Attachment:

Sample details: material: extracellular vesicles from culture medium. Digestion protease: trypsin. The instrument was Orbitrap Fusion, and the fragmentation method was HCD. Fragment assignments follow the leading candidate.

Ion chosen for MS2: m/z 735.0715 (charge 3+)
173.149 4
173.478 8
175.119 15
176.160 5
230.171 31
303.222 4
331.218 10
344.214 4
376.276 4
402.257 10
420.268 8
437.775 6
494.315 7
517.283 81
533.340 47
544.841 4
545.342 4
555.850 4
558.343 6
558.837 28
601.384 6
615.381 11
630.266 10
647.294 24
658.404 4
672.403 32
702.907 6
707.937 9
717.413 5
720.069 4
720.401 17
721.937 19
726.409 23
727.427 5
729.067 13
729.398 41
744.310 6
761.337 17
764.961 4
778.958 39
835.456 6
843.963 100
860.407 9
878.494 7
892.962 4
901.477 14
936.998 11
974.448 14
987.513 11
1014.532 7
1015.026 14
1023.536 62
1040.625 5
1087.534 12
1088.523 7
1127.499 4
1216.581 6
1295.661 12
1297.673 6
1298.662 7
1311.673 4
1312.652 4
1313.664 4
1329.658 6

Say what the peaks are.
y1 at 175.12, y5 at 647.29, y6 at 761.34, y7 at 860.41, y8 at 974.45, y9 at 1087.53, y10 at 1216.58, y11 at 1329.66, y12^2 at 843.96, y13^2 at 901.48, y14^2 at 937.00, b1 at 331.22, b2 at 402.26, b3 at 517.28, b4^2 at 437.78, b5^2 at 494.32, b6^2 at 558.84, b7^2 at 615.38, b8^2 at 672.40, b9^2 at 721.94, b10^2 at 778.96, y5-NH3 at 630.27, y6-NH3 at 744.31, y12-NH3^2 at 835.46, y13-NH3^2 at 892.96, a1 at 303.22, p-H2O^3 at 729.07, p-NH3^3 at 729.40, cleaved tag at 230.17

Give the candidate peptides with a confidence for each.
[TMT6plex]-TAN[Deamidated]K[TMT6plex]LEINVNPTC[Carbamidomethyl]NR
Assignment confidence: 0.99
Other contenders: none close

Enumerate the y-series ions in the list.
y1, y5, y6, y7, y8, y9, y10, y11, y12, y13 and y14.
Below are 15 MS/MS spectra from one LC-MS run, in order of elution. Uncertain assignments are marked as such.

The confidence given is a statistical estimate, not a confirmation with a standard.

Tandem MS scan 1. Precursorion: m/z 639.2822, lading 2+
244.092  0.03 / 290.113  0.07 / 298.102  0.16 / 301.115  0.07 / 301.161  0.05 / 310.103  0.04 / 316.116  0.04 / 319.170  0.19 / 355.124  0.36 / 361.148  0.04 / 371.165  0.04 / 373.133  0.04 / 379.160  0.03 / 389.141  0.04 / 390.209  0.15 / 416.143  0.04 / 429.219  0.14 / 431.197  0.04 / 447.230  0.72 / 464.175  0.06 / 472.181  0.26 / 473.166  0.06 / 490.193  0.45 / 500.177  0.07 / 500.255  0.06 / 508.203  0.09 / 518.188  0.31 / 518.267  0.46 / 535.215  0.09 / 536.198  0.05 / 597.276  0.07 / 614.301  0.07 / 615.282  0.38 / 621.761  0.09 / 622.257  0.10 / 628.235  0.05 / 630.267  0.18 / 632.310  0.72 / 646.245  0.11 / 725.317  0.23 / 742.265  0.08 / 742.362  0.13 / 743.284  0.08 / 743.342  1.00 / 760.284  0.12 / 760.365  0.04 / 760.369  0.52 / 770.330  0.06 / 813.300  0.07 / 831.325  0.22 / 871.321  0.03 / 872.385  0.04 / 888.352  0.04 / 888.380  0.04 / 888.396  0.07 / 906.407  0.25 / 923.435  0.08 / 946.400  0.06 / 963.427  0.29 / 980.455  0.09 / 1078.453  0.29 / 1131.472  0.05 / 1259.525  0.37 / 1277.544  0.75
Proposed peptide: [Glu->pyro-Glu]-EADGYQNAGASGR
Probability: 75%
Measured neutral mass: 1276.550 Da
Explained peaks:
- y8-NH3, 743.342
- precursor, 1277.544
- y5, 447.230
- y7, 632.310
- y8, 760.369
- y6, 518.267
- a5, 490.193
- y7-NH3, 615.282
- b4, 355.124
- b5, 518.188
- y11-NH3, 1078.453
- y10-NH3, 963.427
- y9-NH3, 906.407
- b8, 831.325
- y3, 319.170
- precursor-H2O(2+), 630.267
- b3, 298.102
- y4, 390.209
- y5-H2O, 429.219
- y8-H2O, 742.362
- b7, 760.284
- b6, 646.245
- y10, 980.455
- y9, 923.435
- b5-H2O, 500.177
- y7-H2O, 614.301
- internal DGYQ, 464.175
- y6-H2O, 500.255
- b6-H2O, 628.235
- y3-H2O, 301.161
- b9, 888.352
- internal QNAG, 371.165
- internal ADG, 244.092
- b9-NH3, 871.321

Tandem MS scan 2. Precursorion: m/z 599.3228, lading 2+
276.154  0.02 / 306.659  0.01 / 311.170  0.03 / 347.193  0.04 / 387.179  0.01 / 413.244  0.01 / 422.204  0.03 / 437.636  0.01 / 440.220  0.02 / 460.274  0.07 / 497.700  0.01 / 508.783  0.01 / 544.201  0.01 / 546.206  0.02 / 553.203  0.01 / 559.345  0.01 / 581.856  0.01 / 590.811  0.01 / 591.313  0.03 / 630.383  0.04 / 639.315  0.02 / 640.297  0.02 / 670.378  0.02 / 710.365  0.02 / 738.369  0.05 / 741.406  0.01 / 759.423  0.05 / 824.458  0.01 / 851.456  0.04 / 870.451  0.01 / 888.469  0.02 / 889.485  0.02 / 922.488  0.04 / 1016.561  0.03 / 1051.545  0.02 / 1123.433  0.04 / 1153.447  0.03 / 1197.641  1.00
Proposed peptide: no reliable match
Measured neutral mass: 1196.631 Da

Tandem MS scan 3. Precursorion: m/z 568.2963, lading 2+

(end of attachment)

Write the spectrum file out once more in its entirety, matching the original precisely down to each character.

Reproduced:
Sample details: material: extracellular vesicles from culture medium. Digestion protease: trypsin. The instrument was Orbitrap Fusion, and the fragmentation method was HCD. Fragment assignments follow the leading candidate.

Ion chosen for MS2: m/z 735.0715 (charge 3+)
173.149 4
173.478 8
175.119 15
176.160 5
230.171 31
303.222 4
331.218 10
344.214 4
376.276 4
402.257 10
420.268 8
437.775 6
494.315 7
517.283 81
533.340 47
544.841 4
545.342 4
555.850 4
558.343 6
558.837 28
601.384 6
615.381 11
630.266 10
647.294 24
658.404 4
672.403 32
702.907 6
707.937 9
717.413 5
720.069 4
720.401 17
721.937 19
726.409 23
727.427 5
729.067 13
729.398 41
744.310 6
761.337 17
764.961 4
778.958 39
835.456 6
843.963 100
860.407 9
878.494 7
892.962 4
901.477 14
936.998 11
974.448 14
987.513 11
1014.532 7
1015.026 14
1023.536 62
1040.625 5
1087.534 12
1088.523 7
1127.499 4
1216.581 6
1295.661 12
1297.673 6
1298.662 7
1311.673 4
1312.652 4
1313.664 4
1329.658 6

Say what the peaks are.
y1 at 175.12, y5 at 647.29, y6 at 761.34, y7 at 860.41, y8 at 974.45, y9 at 1087.53, y10 at 1216.58, y11 at 1329.66, y12^2 at 843.96, y13^2 at 901.48, y14^2 at 937.00, b1 at 331.22, b2 at 402.26, b3 at 517.28, b4^2 at 437.78, b5^2 at 494.32, b6^2 at 558.84, b7^2 at 615.38, b8^2 at 672.40, b9^2 at 721.94, b10^2 at 778.96, y5-NH3 at 630.27, y6-NH3 at 744.31, y12-NH3^2 at 835.46, y13-NH3^2 at 892.96, a1 at 303.22, p-H2O^3 at 729.07, p-NH3^3 at 729.40, cleaved tag at 230.17

Give the candidate peptides with a confidence for each.
[TMT6plex]-TAN[Deamidated]K[TMT6plex]LEINVNPTC[Carbamidomethyl]NR
Assignment confidence: 0.99
Other contenders: none close

Enumerate the y-series ions in the list.
y1, y5, y6, y7, y8, y9, y10, y11, y12, y13 and y14.
Below are 15 MS/MS spectra from one LC-MS run, in order of elution. Uncertain assignments are marked as such.

The confidence given is a statistical estimate, not a confirmation with a standard.

Tandem MS scan 1. Precursorion: m/z 639.2822, lading 2+
244.092  0.03 / 290.113  0.07 / 298.102  0.16 / 301.115  0.07 / 301.161  0.05 / 310.103  0.04 / 316.116  0.04 / 319.170  0.19 / 355.124  0.36 / 361.148  0.04 / 371.165  0.04 / 373.133  0.04 / 379.160  0.03 / 389.141  0.04 / 390.209  0.15 / 416.143  0.04 / 429.219  0.14 / 431.197  0.04 / 447.230  0.72 / 464.175  0.06 / 472.181  0.26 / 473.166  0.06 / 490.193  0.45 / 500.177  0.07 / 500.255  0.06 / 508.203  0.09 / 518.188  0.31 / 518.267  0.46 / 535.215  0.09 / 536.198  0.05 / 597.276  0.07 / 614.301  0.07 / 615.282  0.38 / 621.761  0.09 / 622.257  0.10 / 628.235  0.05 / 630.267  0.18 / 632.310  0.72 / 646.245  0.11 / 725.317  0.23 / 742.265  0.08 / 742.362  0.13 / 743.284  0.08 / 743.342  1.00 / 760.284  0.12 / 760.365  0.04 / 760.369  0.52 / 770.330  0.06 / 813.300  0.07 / 831.325  0.22 / 871.321  0.03 / 872.385  0.04 / 888.352  0.04 / 888.380  0.04 / 888.396  0.07 / 906.407  0.25 / 923.435  0.08 / 946.400  0.06 / 963.427  0.29 / 980.455  0.09 / 1078.453  0.29 / 1131.472  0.05 / 1259.525  0.37 / 1277.544  0.75
Proposed peptide: [Glu->pyro-Glu]-EADGYQNAGASGR
Probability: 75%
Measured neutral mass: 1276.550 Da
Explained peaks:
- y8-NH3, 743.342
- precursor, 1277.544
- y5, 447.230
- y7, 632.310
- y8, 760.369
- y6, 518.267
- a5, 490.193
- y7-NH3, 615.282
- b4, 355.124
- b5, 518.188
- y11-NH3, 1078.453
- y10-NH3, 963.427
- y9-NH3, 906.407
- b8, 831.325
- y3, 319.170
- precursor-H2O(2+), 630.267
- b3, 298.102
- y4, 390.209
- y5-H2O, 429.219
- y8-H2O, 742.362
- b7, 760.284
- b6, 646.245
- y10, 980.455
- y9, 923.435
- b5-H2O, 500.177
- y7-H2O, 614.301
- internal DGYQ, 464.175
- y6-H2O, 500.255
- b6-H2O, 628.235
- y3-H2O, 301.161
- b9, 888.352
- internal QNAG, 371.165
- internal ADG, 244.092
- b9-NH3, 871.321

Tandem MS scan 2. Precursorion: m/z 599.3228, lading 2+
276.154  0.02 / 306.659  0.01 / 311.170  0.03 / 347.193  0.04 / 387.179  0.01 / 413.244  0.01 / 422.204  0.03 / 437.636  0.01 / 440.220  0.02 / 460.274  0.07 / 497.700  0.01 / 508.783  0.01 / 544.201  0.01 / 546.206  0.02 / 553.203  0.01 / 559.345  0.01 / 581.856  0.01 / 590.811  0.01 / 591.313  0.03 / 630.383  0.04 / 639.315  0.02 / 640.297  0.02 / 670.378  0.02 / 710.365  0.02 / 738.369  0.05 / 741.406  0.01 / 759.423  0.05 / 824.458  0.01 / 851.456  0.04 / 870.451  0.01 / 888.469  0.02 / 889.485  0.02 / 922.488  0.04 / 1016.561  0.03 / 1051.545  0.02 / 1123.433  0.04 / 1153.447  0.03 / 1197.641  1.00
Proposed peptide: no reliable match
Measured neutral mass: 1196.631 Da

Tandem MS scan 3. Precursorion: m/z 568.2963, lading 2+